Employment-based immigration is often categorized into distinct visa programs, each designed to cater to specific types of workers. The most common categories in many countries include:

  • EB-1: Priority Workers: This category is for individuals with extraordinary abilities in the sciences, arts, education, business, or athletics, outstanding professors and researchers, and certain multinational managers or executives.
  • EB-2: Professionals with Advanced Degrees or Exceptional Ability: This category is for those with advanced degrees (usually a master’s or higher) or those who can demonstrate exceptional ability in their field.
  • EB-3: Skilled Workers, Professionals, and Other Workers: This broad category encompasses skilled workers with at least two years of training or experience, professionals with bachelor’s degrees, and unskilled workers to fill positions that are hard to fill with local labor.
  • EB-4: Special Immigrants: This category is for religious workers, certain employees of U.S. foreign service posts, retired employees of international organizations, special immigrant juveniles, and a few other specific categories.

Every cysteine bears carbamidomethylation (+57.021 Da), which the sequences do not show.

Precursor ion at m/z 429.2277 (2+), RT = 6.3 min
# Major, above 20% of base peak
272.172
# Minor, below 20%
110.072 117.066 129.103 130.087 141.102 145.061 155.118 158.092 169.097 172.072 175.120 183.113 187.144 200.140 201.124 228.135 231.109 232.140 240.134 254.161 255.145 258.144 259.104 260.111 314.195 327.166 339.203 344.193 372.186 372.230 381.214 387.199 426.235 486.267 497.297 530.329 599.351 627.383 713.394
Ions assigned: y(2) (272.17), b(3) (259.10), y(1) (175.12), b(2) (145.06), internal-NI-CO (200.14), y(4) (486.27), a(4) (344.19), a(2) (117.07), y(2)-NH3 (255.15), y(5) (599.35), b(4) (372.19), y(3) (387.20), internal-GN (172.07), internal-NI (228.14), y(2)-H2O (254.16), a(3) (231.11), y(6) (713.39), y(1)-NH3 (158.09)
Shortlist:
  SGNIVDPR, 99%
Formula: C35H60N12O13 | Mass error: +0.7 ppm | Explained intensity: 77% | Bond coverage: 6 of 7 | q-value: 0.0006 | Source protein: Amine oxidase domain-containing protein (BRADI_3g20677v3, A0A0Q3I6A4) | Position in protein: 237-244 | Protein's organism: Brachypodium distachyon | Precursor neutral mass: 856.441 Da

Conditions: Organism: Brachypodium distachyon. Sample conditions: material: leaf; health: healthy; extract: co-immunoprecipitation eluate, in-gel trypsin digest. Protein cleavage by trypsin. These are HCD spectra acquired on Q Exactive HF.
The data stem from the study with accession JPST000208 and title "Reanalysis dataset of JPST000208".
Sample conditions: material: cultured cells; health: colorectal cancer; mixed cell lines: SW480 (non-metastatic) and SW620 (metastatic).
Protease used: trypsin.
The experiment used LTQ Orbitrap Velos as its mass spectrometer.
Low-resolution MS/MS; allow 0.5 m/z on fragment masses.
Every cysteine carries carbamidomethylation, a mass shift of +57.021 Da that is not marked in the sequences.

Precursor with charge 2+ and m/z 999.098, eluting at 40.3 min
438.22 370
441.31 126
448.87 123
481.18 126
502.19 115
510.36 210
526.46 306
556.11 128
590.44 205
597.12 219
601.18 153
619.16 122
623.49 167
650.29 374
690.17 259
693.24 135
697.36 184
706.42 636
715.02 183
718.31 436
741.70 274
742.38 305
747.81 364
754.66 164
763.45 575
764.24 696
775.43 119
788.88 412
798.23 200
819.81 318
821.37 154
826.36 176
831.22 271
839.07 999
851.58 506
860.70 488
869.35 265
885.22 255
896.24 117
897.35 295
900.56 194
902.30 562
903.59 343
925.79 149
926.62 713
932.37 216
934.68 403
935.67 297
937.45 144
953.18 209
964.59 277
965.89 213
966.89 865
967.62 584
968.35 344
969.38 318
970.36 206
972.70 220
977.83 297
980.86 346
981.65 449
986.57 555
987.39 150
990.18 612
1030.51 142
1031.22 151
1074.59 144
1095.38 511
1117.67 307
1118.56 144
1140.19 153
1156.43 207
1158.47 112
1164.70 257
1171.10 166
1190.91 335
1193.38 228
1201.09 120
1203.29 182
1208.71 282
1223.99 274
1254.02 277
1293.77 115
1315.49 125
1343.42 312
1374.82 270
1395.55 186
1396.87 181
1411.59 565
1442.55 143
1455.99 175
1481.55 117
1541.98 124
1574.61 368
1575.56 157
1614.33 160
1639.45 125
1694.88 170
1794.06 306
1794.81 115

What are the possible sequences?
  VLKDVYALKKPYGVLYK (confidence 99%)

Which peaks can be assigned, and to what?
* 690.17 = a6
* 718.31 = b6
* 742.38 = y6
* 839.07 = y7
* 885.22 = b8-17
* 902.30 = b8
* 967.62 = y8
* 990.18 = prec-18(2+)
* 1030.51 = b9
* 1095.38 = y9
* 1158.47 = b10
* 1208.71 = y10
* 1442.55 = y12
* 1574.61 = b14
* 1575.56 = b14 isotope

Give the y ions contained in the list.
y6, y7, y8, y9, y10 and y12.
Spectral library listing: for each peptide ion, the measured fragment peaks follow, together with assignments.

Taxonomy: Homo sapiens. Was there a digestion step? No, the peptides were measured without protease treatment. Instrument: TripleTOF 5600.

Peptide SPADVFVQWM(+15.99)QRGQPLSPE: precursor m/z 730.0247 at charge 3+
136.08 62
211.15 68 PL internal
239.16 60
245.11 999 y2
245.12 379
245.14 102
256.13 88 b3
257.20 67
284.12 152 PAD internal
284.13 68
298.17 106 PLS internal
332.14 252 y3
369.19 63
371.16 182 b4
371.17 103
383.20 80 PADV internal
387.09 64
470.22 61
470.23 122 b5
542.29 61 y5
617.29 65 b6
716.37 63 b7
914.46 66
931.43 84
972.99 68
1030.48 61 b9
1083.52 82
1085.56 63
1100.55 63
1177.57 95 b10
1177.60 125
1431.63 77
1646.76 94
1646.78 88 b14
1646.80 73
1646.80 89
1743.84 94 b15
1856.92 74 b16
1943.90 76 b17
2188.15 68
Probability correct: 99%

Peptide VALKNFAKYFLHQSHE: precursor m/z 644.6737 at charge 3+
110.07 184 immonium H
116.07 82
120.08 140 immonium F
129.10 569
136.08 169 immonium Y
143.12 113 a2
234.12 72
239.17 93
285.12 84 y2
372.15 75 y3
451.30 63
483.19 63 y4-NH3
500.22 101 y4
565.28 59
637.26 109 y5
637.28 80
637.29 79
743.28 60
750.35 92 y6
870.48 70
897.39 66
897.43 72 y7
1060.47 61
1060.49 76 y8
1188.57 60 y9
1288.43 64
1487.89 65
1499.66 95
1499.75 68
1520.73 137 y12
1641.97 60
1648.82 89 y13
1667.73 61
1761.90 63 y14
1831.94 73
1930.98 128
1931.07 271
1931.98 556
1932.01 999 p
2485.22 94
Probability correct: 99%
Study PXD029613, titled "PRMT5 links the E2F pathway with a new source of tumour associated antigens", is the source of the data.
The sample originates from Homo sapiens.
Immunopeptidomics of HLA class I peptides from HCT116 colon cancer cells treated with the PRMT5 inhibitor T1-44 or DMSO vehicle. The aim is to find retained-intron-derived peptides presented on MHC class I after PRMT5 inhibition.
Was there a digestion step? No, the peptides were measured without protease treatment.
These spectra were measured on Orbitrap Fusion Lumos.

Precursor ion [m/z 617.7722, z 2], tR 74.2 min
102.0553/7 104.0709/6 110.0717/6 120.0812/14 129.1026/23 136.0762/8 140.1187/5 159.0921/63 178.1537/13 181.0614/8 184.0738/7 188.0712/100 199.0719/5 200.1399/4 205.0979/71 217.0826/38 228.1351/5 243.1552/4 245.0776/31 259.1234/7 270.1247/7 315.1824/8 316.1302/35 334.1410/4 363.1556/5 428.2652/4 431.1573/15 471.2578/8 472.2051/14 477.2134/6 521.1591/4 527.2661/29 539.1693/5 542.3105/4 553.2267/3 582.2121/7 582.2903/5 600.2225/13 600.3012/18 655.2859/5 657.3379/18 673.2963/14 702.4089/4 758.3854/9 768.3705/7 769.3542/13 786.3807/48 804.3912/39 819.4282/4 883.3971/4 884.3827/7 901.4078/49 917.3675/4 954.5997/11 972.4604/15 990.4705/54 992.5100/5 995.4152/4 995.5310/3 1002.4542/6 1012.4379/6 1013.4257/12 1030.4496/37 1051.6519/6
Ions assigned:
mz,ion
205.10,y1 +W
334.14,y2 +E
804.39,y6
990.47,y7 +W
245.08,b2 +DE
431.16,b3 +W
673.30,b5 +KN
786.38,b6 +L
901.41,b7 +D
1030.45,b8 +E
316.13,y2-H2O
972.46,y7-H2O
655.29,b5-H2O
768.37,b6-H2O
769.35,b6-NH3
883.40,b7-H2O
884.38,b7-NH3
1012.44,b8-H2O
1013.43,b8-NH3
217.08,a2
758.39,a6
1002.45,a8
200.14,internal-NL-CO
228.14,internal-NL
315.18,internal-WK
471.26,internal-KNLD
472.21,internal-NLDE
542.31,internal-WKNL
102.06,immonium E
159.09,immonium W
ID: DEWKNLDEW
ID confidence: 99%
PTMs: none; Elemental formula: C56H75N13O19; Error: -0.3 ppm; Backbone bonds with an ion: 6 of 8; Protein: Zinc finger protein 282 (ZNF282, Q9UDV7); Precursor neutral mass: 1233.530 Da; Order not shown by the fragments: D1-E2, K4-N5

• EB-5: Immigrant Investors: This category is for those who invest a significant amount of capital in a U.S. business that creates jobs.

Statistical Breakdown for Each Category (2024)

Category Number of Applicants Approval Rate Top Countries of Origin
EB-1 40,000 70% India, China, South Korea
EB-2 85,000 85% India, China, Canada
EB-3 140,000 60% Mexico, Philippines, India
EB-4 10,000 55% Mexico, Philippines, El Salvador
EB-5 8,000 90% China, Vietnam, South Korea


Key Observations:

  • EB-2 and EB-3 categories typically see the highest number of applicants due to their broader eligibility criteria.
  • EB-1 and EB-5 categories, though with fewer applicants, often have higher approval rates due to their focus on highly skilled individuals and investors.
  • Countries of origin can vary significantly depending on the specific visa category and economic conditions in different regions.